If you're looking for a book...“His PhD is in Hypocrisy…And Other Poems about My Crappy Ex-Boyfriend”... It's mine :) It's a memoir of sorts; a collection of poems chronicling the ups and downs, differences and the dissolution of one of my key relationships. Despite our interracial backgrounds (I'm black, he's white & Palestinian) and inter-religious upbringings (he is Muslim to my Christian), I thought we could and would end up together. But that didn't happen. The assorted poems (some short, some funny, some angry) talk about the love, frustration, and heartbreak, and the whole reflection culminated in an unexpected life lesson that surfaced on 9/11.
Here's a link to the book http://amzn.to/1ppuyXF on amazon which offers some reviews.
It's another running book for me.
No way Santa was going to get this one for me, my freinds or family wouldn't have heard of him, a lot of runners won't even have heard of him - yet he is one of the greatest of them all.
Scott Jurek (readers of "Born To Run" will know of him), aka "The Real Deal", winner of the Western States 100 (readers of Dean Karnazes will know of this race) 7 years in a row and THE dominant force in ultra-running for the last 2 decades.
I saw it while I was out Christmas shopping and put it in my own stocking.
"Eat & Run". Scott Jurek's story, punctuated rather cleverly with some of his favourite VEGAN recipes which have helped propel him to ultra-marathon greatness.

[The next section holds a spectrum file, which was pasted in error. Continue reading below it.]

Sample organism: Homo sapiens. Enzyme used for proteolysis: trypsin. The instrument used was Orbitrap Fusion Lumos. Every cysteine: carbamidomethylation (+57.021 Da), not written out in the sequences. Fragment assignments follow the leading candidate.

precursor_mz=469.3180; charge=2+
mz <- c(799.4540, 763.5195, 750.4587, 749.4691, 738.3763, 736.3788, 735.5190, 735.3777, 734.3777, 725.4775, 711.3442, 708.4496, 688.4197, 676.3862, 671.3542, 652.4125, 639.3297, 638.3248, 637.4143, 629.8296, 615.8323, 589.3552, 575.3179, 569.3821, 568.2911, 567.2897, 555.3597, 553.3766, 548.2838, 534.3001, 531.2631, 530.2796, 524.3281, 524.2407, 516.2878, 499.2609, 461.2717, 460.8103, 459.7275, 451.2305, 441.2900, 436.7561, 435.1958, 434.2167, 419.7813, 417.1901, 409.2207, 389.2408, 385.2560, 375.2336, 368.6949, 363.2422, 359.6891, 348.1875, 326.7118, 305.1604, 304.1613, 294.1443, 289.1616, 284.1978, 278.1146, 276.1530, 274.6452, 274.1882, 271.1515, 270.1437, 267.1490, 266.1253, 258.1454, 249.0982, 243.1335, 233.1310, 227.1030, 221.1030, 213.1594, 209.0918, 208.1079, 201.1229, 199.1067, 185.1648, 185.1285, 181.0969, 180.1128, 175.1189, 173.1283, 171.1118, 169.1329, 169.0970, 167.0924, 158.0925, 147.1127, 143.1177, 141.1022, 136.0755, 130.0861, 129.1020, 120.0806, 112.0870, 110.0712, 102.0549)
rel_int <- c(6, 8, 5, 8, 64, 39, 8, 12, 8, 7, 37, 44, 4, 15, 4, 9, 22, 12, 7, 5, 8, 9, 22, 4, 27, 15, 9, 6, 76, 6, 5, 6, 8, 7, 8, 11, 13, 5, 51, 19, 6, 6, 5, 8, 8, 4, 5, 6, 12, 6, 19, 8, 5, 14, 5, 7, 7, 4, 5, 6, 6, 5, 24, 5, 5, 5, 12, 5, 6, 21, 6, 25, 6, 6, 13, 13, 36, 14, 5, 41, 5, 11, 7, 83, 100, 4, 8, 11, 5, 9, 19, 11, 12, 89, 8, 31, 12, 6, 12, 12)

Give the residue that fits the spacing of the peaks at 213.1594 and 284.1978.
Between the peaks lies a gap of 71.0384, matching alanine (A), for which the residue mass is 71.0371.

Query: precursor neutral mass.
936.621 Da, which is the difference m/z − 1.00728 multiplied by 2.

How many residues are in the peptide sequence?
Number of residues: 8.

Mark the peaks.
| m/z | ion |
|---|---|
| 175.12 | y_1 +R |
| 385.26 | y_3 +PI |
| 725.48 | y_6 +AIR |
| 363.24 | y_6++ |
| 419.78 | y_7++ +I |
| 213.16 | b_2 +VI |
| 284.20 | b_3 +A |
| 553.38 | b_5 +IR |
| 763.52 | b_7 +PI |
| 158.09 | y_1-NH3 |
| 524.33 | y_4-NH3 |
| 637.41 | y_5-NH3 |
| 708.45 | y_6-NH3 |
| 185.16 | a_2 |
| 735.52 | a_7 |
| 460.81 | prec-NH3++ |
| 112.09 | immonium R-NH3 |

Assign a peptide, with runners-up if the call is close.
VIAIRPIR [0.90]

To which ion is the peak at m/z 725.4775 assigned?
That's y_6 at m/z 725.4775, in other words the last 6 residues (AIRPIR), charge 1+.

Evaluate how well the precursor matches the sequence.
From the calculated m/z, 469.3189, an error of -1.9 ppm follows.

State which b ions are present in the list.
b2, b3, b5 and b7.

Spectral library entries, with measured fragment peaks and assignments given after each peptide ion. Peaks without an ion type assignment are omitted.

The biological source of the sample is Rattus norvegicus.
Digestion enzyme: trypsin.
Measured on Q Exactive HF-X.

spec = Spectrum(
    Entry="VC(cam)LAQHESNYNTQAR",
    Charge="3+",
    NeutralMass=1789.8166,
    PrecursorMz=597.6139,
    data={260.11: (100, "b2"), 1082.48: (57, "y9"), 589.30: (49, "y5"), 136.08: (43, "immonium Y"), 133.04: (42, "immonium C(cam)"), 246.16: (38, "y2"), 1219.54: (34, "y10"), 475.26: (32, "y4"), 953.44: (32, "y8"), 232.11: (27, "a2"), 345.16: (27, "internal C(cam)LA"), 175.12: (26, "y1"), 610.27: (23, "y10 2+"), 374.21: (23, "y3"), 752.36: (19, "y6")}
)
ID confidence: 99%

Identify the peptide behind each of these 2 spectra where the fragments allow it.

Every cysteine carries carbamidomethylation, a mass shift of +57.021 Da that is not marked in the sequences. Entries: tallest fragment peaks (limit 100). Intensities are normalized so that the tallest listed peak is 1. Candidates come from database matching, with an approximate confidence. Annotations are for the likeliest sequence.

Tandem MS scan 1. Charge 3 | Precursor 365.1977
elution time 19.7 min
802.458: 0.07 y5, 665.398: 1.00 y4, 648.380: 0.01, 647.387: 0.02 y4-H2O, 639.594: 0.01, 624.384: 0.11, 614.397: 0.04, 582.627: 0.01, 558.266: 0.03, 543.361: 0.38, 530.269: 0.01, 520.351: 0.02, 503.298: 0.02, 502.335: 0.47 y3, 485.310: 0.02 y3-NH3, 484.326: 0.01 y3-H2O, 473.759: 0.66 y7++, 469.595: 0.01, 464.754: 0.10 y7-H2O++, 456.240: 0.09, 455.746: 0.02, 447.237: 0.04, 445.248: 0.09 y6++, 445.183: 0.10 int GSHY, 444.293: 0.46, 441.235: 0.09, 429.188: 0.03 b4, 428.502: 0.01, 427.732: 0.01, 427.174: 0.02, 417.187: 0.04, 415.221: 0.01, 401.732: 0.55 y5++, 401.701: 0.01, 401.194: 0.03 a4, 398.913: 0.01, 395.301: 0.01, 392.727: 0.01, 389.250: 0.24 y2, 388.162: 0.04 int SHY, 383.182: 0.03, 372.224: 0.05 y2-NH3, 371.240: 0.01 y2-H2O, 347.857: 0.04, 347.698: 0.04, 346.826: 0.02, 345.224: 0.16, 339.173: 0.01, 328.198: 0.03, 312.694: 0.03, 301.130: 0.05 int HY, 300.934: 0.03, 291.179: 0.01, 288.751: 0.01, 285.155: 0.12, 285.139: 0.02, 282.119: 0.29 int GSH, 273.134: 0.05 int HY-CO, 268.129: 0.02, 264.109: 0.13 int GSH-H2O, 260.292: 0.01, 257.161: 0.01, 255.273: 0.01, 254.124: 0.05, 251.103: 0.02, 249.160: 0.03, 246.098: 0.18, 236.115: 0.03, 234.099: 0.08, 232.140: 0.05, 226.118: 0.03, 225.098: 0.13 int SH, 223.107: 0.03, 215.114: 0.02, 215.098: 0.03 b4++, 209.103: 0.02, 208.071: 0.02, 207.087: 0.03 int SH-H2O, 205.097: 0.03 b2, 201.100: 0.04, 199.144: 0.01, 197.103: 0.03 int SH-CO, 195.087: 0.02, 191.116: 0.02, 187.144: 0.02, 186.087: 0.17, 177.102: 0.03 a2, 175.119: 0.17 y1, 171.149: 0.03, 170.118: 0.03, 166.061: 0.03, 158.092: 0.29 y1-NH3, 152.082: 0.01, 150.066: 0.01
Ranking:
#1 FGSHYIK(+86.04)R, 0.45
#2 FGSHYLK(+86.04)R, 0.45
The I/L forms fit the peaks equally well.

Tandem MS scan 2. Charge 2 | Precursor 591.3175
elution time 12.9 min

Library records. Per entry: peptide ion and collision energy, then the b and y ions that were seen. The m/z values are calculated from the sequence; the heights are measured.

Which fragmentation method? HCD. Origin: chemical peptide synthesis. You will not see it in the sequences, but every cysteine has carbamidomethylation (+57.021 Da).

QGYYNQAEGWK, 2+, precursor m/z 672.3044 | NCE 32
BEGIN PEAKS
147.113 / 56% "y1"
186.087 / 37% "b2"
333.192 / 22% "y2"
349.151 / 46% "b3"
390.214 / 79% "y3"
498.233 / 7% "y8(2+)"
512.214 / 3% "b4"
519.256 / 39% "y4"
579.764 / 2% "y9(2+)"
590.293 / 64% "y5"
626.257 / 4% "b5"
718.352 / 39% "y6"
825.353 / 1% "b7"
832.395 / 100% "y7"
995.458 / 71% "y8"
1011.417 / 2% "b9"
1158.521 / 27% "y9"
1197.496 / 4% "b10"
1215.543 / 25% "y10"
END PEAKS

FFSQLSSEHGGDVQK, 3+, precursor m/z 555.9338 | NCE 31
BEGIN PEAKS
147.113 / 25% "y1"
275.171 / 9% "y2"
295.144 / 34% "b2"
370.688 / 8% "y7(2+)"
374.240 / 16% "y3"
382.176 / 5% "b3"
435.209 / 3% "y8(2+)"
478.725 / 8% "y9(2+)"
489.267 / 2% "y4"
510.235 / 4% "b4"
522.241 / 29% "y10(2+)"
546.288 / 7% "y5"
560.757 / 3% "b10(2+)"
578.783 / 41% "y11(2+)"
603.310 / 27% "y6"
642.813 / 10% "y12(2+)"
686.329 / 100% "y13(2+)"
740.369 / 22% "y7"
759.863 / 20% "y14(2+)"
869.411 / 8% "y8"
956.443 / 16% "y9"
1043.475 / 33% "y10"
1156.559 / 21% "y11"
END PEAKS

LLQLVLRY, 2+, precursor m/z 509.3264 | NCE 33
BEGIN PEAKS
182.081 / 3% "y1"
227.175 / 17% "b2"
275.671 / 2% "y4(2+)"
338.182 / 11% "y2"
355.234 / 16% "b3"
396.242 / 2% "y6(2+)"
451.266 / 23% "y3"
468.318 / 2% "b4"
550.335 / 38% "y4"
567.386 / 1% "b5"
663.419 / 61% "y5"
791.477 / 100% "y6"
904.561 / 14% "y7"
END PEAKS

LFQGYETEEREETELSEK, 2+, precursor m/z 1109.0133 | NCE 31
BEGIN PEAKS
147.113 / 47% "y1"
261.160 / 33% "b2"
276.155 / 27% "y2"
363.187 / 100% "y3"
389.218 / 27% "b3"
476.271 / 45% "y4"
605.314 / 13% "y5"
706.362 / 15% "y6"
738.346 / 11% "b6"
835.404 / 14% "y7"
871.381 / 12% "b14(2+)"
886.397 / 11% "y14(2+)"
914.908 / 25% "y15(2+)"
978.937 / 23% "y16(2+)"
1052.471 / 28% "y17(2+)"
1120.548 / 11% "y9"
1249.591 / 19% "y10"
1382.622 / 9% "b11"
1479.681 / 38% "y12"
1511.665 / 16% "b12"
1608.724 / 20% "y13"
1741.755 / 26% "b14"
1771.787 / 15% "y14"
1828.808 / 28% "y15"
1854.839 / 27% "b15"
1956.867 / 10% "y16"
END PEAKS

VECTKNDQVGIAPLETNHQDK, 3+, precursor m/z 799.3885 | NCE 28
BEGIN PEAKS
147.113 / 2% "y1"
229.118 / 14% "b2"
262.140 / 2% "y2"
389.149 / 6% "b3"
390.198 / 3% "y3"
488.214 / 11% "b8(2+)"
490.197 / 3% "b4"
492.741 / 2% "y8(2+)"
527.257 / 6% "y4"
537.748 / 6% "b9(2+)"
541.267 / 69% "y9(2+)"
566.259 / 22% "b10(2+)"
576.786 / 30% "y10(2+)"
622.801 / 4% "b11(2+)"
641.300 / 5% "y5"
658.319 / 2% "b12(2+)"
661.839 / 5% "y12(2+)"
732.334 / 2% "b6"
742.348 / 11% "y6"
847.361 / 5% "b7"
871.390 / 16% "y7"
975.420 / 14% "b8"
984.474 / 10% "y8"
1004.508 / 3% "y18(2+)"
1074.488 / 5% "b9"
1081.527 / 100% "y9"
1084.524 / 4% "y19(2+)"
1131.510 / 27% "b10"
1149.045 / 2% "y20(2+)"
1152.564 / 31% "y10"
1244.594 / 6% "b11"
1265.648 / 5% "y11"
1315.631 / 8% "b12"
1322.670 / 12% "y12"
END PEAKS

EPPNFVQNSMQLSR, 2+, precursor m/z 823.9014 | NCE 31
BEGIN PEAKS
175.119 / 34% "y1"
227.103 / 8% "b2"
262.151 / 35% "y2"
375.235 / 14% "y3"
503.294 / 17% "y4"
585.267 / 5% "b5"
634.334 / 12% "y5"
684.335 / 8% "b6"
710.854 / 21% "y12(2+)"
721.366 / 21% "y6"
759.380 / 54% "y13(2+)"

That's right folks, the greatest endurance athlete of the lot - doesn't eat meat!
Best tip so far (I'm on chapter 4): "Do a combo of running and walking if needed, don't be afraid to walk the uphills".
Seems the real deal has more in common with the beginner than with the marathon men he leaves for dust!
Inspiring or what?!
"Running with the Kenyans" by Andharanand Finn.
'Discovering the secrets of the fastest people on Earth' is the tag line.
Well those secrets are really quite surprising. I'm about 3/4 of the way through now, and so far I'm not sure who it reveals more about - us and the damaging effects of our modern Western lifestyles, or the undeniably brilliant runners of Kenya's Rift Valley.
It is a great read, the author upped sticks and took his family to go and live in Iten, amongst the runners. I don't want to give too much away and spoil it for those who wish to read the book, but it is full of insight and a very interesting read, surprising in many ways.
For those who run but don't wish to read it, I will happily reveal (for it has been said many times before) that rest is massively important to the kenyan runners. Where we always tend to think we need to do more, they rest, they take it very seriously.
I love this book, it has instantly taken its place amongst my very favourite books on the subject of running. Highly recommended.